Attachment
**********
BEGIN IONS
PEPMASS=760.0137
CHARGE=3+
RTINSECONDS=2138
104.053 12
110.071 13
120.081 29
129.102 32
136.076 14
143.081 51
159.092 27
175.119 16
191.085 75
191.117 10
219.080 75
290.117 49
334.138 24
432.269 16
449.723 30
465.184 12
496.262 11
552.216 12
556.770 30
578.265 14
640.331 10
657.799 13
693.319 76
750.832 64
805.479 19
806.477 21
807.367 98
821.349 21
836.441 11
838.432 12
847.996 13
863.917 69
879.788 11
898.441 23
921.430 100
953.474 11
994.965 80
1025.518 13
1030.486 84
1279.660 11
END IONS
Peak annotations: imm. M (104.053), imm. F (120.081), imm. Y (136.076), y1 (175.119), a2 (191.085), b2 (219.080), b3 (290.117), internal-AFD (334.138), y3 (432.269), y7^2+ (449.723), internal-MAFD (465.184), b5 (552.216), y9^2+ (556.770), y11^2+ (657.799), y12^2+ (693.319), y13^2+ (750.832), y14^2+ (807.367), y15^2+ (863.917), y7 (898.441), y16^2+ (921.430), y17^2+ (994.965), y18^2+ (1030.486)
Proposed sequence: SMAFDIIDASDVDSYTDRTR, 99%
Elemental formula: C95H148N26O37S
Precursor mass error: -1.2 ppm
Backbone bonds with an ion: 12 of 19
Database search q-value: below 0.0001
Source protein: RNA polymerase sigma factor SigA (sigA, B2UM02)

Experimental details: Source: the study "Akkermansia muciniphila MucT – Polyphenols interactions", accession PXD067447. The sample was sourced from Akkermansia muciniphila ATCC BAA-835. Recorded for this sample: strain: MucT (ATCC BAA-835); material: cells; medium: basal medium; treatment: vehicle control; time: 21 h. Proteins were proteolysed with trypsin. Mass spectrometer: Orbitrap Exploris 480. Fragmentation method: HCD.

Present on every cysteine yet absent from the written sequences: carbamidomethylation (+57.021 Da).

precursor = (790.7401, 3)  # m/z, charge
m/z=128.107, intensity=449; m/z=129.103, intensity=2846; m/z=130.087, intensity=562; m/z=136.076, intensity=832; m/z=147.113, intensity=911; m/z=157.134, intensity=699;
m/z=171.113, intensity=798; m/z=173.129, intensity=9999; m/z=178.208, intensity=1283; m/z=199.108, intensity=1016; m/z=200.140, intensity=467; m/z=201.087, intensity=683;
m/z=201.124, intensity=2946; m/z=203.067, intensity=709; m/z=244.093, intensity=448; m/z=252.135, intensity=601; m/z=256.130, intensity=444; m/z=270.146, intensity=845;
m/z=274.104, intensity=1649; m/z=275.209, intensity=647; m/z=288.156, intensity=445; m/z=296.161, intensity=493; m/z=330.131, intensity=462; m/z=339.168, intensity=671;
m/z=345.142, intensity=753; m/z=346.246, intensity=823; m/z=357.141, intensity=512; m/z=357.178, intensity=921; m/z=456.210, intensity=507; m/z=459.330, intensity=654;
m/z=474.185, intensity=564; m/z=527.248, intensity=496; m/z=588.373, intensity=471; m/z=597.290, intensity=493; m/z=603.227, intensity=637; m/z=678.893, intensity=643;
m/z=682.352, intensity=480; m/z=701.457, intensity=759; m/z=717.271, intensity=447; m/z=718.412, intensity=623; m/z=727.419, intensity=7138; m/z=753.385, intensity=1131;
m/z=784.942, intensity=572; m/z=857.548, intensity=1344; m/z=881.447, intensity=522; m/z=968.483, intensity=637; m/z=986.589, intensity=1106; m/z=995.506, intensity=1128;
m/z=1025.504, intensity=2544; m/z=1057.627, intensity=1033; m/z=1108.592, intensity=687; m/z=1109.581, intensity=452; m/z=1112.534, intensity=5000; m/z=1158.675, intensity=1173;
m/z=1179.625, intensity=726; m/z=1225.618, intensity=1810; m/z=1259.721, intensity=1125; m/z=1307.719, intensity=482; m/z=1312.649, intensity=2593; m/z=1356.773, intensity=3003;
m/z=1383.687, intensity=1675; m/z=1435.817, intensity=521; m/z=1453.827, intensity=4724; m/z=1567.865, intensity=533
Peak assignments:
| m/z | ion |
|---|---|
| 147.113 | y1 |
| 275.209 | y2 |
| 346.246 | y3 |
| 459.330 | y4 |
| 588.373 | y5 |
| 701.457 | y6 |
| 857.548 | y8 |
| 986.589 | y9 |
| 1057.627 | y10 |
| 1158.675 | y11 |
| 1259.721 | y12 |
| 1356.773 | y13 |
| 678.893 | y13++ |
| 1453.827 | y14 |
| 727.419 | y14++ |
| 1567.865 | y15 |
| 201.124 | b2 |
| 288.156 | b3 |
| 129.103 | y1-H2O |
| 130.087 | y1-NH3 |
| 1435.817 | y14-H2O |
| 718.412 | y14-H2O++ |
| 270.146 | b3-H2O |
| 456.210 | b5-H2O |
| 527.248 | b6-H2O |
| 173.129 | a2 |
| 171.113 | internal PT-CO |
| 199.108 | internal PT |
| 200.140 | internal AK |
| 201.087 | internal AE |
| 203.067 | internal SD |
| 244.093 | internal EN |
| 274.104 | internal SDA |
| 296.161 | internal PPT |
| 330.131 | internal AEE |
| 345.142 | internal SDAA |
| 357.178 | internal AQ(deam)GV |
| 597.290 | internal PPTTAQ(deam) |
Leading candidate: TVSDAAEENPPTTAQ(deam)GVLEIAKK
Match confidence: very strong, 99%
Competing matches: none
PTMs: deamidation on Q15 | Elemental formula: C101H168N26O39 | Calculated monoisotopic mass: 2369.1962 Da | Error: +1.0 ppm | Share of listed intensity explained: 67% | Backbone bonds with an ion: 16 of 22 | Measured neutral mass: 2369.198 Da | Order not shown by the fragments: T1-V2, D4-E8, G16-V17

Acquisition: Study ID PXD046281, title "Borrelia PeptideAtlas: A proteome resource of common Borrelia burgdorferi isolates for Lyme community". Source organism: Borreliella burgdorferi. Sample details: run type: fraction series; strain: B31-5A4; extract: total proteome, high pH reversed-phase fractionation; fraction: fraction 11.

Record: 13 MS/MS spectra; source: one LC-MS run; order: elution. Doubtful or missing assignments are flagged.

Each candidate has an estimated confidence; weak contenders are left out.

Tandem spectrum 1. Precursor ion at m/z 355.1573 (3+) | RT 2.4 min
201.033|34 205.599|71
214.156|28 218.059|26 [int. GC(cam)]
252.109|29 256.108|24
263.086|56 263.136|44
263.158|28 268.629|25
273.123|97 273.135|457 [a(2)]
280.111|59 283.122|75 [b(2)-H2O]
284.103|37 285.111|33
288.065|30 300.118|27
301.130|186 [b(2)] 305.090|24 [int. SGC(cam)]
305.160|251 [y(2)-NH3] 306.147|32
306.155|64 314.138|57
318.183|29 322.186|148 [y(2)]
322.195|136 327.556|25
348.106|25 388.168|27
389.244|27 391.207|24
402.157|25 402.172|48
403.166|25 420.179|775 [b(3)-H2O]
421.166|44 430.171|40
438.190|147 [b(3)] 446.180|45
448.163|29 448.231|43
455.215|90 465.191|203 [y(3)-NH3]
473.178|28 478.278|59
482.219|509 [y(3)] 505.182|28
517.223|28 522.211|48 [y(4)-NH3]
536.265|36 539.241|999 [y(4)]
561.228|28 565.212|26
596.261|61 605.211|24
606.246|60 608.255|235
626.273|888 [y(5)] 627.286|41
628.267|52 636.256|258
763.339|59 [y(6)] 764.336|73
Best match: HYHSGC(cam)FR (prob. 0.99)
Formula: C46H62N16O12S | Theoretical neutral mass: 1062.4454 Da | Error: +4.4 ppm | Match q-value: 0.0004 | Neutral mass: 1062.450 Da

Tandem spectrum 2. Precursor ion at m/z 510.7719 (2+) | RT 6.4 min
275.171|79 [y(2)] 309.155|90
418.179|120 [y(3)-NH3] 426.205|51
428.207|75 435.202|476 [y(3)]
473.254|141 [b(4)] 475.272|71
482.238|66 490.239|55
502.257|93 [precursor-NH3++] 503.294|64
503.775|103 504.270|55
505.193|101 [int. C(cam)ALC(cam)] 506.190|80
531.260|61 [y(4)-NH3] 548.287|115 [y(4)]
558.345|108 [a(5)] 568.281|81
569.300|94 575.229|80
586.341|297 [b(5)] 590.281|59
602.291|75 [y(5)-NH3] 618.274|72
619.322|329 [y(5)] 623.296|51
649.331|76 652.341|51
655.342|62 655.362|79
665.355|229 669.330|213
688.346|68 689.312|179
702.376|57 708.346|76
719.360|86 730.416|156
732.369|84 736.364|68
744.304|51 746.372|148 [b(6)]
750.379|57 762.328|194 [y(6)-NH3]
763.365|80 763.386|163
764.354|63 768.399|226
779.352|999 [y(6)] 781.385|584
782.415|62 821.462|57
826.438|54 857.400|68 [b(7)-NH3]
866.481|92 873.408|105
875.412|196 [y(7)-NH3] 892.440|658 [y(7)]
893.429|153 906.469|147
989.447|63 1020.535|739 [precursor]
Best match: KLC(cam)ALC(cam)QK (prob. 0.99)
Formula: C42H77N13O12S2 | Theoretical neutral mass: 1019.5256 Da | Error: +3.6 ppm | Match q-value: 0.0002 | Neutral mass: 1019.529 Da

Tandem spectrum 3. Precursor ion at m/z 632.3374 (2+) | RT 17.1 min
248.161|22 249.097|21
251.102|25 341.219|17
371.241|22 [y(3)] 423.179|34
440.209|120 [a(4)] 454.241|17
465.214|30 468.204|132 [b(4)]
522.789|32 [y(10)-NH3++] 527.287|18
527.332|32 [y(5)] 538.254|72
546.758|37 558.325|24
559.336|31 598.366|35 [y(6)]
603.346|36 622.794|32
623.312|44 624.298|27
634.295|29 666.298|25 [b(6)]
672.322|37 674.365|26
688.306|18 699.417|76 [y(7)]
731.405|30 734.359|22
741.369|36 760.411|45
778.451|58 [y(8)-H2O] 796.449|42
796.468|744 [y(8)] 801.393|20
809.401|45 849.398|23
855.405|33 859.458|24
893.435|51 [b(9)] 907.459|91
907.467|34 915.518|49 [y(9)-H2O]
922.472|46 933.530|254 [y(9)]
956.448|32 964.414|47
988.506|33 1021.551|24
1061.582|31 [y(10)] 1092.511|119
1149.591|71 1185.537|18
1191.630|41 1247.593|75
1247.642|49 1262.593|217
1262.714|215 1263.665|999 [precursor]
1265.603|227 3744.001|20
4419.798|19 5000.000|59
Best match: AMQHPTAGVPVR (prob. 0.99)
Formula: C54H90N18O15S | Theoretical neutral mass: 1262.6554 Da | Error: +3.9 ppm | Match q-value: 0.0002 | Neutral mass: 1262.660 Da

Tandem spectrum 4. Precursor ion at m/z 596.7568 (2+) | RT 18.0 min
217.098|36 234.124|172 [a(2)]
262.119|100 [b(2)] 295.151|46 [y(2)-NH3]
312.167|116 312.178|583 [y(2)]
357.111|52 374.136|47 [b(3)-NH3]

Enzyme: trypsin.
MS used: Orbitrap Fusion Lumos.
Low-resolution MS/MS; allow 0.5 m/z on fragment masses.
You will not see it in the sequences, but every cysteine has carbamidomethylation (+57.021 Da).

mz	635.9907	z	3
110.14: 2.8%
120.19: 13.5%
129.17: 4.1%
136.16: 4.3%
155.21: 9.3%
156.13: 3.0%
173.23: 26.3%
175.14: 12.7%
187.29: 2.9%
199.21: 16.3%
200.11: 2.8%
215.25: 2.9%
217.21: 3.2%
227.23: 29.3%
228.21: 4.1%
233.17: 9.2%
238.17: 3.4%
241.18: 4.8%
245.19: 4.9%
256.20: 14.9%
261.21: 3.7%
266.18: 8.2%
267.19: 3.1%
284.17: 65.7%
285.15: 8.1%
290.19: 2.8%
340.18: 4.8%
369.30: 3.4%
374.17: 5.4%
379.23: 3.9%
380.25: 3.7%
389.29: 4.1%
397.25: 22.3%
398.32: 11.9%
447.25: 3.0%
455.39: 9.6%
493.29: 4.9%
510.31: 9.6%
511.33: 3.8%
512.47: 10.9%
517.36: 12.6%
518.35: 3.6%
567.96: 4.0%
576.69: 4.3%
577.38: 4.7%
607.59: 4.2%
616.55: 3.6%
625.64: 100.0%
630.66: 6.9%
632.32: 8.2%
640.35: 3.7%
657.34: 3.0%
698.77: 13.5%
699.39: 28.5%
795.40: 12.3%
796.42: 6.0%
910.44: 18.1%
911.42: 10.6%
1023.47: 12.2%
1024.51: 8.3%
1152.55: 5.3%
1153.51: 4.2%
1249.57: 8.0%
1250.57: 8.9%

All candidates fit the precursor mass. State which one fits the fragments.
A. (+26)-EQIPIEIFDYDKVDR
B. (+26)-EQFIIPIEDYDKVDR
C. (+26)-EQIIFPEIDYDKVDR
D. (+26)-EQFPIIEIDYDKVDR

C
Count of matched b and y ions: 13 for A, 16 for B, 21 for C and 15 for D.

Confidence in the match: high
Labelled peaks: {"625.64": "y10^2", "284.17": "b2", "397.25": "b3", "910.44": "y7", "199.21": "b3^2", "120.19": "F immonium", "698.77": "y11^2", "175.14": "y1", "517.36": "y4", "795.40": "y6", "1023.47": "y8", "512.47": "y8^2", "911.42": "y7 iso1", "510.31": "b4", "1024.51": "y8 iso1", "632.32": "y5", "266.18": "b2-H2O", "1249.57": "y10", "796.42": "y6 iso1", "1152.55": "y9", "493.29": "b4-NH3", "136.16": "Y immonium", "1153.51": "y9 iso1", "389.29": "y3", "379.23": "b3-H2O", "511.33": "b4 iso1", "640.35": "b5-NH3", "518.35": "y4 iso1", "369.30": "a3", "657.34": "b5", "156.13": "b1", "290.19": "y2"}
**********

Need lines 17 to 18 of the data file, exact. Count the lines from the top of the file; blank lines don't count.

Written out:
334.138 24
432.269 16